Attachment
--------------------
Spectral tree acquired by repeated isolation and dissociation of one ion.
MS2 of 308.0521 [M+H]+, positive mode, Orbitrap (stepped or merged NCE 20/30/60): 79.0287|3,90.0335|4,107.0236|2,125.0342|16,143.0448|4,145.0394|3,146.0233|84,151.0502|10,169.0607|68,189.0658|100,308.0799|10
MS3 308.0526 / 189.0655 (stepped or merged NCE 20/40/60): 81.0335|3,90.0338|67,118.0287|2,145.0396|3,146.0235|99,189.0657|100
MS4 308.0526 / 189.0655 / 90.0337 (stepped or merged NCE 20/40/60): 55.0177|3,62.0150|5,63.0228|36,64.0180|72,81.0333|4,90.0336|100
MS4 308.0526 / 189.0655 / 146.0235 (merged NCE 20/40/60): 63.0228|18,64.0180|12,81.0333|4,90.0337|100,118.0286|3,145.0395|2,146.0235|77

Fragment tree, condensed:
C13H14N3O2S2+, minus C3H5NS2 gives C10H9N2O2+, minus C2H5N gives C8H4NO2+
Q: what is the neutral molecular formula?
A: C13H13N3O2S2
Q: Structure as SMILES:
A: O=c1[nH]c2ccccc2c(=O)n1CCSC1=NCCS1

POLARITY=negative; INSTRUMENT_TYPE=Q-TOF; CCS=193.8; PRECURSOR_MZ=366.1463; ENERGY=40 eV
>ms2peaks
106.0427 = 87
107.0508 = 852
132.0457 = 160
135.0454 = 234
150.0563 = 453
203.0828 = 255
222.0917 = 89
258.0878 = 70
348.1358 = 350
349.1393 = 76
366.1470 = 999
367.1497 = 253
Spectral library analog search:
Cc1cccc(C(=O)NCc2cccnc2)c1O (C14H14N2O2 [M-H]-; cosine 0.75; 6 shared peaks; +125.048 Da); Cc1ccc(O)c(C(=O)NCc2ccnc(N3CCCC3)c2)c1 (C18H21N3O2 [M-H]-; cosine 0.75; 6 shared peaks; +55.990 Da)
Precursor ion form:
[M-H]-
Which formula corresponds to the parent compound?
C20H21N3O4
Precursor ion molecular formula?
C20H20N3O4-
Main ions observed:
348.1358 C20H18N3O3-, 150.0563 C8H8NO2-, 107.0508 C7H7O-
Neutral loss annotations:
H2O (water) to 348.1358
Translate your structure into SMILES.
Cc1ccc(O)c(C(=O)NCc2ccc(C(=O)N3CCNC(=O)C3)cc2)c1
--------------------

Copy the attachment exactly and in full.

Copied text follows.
Spectral tree acquired by repeated isolation and dissociation of one ion.
MS2 of 308.0521 [M+H]+, positive mode, Orbitrap (stepped or merged NCE 20/30/60): 79.0287|3,90.0335|4,107.0236|2,125.0342|16,143.0448|4,145.0394|3,146.0233|84,151.0502|10,169.0607|68,189.0658|100,308.0799|10
MS3 308.0526 / 189.0655 (stepped or merged NCE 20/40/60): 81.0335|3,90.0338|67,118.0287|2,145.0396|3,146.0235|99,189.0657|100
MS4 308.0526 / 189.0655 / 90.0337 (stepped or merged NCE 20/40/60): 55.0177|3,62.0150|5,63.0228|36,64.0180|72,81.0333|4,90.0336|100
MS4 308.0526 / 189.0655 / 146.0235 (merged NCE 20/40/60): 63.0228|18,64.0180|12,81.0333|4,90.0337|100,118.0286|3,145.0395|2,146.0235|77

Fragment tree, condensed:
C13H14N3O2S2+, minus C3H5NS2 gives C10H9N2O2+, minus C2H5N gives C8H4NO2+
Q: what is the neutral molecular formula?
A: C13H13N3O2S2
Q: Structure as SMILES:
A: O=c1[nH]c2ccccc2c(=O)n1CCSC1=NCCS1

POLARITY=negative; INSTRUMENT_TYPE=Q-TOF; CCS=193.8; PRECURSOR_MZ=366.1463; ENERGY=40 eV
>ms2peaks
106.0427 = 87
107.0508 = 852
132.0457 = 160
135.0454 = 234
150.0563 = 453
203.0828 = 255
222.0917 = 89
258.0878 = 70
348.1358 = 350
349.1393 = 76
366.1470 = 999
367.1497 = 253
Spectral library analog search:
Cc1cccc(C(=O)NCc2cccnc2)c1O (C14H14N2O2 [M-H]-; cosine 0.75; 6 shared peaks; +125.048 Da); Cc1ccc(O)c(C(=O)NCc2ccnc(N3CCCC3)c2)c1 (C18H21N3O2 [M-H]-; cosine 0.75; 6 shared peaks; +55.990 Da)
Precursor ion form:
[M-H]-
Which formula corresponds to the parent compound?
C20H21N3O4
Precursor ion molecular formula?
C20H20N3O4-
Main ions observed:
348.1358 C20H18N3O3-, 150.0563 C8H8NO2-, 107.0508 C7H7O-
Neutral loss annotations:
H2O (water) to 348.1358
Translate your structure into SMILES.
Cc1ccc(O)c(C(=O)NCc2ccc(C(=O)N3CCNC(=O)C3)cc2)c1